Travel has given me the opportunity to explore both my inner world at the same time as I play and move about in the outer world.
I feel like I have been cracked open. More vulnerable, more receptive, more available to others and myself, more raw, more agreeable to all that life has to offer me. As a result, I have liberated myself from some systems of belief that no longer serve me. "Acceptable" body image is one example.
The seed was planted when I was 13 years old. Stay thin. You are more lovable when you are thin. And when the seed sprouted, it just grew and grew and grew.
It happened one day in 1982. I lived in Sarasota, Florida where the popular girls wore Jordache, Sassoon, Gloria Vanderbilt Jeans — as tight as possible. I had a pair of the Sassoon jeans but was not allowed to wear the tight version. I just remember feeling awkward and uncomfortable.
And that is when the voice in my head started a monologue that went on for years. You can only be lovable if you look and act like these girls in their tight jeans.
There was no chance my mother would let me get those jeans.
But I could control my weight. And that is when it began. Thin signified loveable and anything else was unbearable. (NOTE: Upon honest reflection, born small boned, I have been thin my entire life with no real need to diet.)
Various health issues presented in my early 20’s that provided the opportunity to combine the obsession on my body with pain. I noticed the correlation between eating and the way I felt and became obsessed with figuring out what “the problem” was. Hours were spent analyzing which foods might be causing my pain. It was much easier to focus on physical pain than emotional pain.
This took up so much energy and mind space. AND NO ONE KNEW ABOUT IT! It was my little secret in an attempt to be lovable.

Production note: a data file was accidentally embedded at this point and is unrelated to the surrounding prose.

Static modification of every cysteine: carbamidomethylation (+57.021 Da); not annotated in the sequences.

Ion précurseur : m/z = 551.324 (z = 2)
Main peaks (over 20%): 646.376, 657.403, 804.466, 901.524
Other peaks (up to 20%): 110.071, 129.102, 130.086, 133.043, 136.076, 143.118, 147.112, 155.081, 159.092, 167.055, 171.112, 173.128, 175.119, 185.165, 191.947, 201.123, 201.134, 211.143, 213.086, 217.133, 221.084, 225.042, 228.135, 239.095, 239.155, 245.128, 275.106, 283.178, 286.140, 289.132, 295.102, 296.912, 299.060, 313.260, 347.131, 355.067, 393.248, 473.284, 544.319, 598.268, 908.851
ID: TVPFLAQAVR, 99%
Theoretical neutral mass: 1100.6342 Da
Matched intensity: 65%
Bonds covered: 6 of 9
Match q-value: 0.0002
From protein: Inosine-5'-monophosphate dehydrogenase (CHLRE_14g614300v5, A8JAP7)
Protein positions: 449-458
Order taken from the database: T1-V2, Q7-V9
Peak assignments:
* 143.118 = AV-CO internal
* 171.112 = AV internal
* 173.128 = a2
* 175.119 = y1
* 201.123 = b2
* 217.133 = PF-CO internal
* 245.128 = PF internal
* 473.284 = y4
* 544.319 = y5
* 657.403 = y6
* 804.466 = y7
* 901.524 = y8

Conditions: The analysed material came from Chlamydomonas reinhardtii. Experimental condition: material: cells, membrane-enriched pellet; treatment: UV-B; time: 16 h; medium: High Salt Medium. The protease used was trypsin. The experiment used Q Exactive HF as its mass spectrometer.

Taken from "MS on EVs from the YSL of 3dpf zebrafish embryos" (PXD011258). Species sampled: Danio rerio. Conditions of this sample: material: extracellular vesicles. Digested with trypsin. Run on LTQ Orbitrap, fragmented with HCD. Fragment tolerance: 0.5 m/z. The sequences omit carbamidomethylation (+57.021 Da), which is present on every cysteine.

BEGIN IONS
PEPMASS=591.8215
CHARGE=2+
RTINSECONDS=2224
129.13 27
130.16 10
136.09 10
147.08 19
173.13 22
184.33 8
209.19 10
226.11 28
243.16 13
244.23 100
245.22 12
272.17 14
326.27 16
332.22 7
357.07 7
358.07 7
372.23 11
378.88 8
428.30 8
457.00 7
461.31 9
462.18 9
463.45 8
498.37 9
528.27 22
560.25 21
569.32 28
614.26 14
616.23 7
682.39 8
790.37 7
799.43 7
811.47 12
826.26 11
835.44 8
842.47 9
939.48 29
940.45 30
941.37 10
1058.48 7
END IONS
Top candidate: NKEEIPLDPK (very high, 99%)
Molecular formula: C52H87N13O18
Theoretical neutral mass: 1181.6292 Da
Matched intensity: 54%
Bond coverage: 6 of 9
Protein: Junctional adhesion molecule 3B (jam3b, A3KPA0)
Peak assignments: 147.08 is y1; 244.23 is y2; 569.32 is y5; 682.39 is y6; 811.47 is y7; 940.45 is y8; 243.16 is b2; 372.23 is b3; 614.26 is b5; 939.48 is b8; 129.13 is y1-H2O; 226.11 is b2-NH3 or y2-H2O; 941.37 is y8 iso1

I identified the body type I thought was acceptable. Without even realizing it, I walked around in the world rating bodies according to this acceptability. The thinner, more pre-pubescent the person, the more attractive they were in my mind. Anyone that looked heavier than me was unattractive.
All these years were spent thinking about food, my body image, and how I felt. It was my very own obsession that occupied the majority of my thoughts.
Meditation and self-introspection have been a part of my life for over 20 years. But there has always been a wall of pain that was impenetrable. It was not until recently that I have been able to look into the pain. To sit with it, to feel it and accept it.
And suddenly, my obsession with food and my body and my pain is starting to ease.
It occurs to me (with great joy) that I have adjusted my rating system. I am currently living in Vrsar, Croatia and have the opportunity to go to the nude beach each day. There are many nude beaches in Croatia and they are extremely popular —especially with the seniors.
I realized the other day that I am no longer looking for the thin people. I no longer have a rating system. I have the opportunity to see so many naked bodies in their true form without shame. So many clothes are made to cover the parts of our bodies we do not like. But in the nude, their is nothing to cover. We can celebrate our bodies to the fullest.
At the nude beach you will find nearly every single body type. It is NOT about being thin. These are real bodies; aged and worn with curves and shapes. No shame. I am able to simply admire these beautiful human forms. It is beautiful.
To be in the presence of these people is an honor. It is raw. It is real. It is vulnerable. It is beautiful.
Now the voice in my head is so much different. It says “Here I am. This is who I am. This is what I look like. I am proud to be me. I am not going to try to be something else.” And in this state, I can see the beauty and grace in all of the other bodies.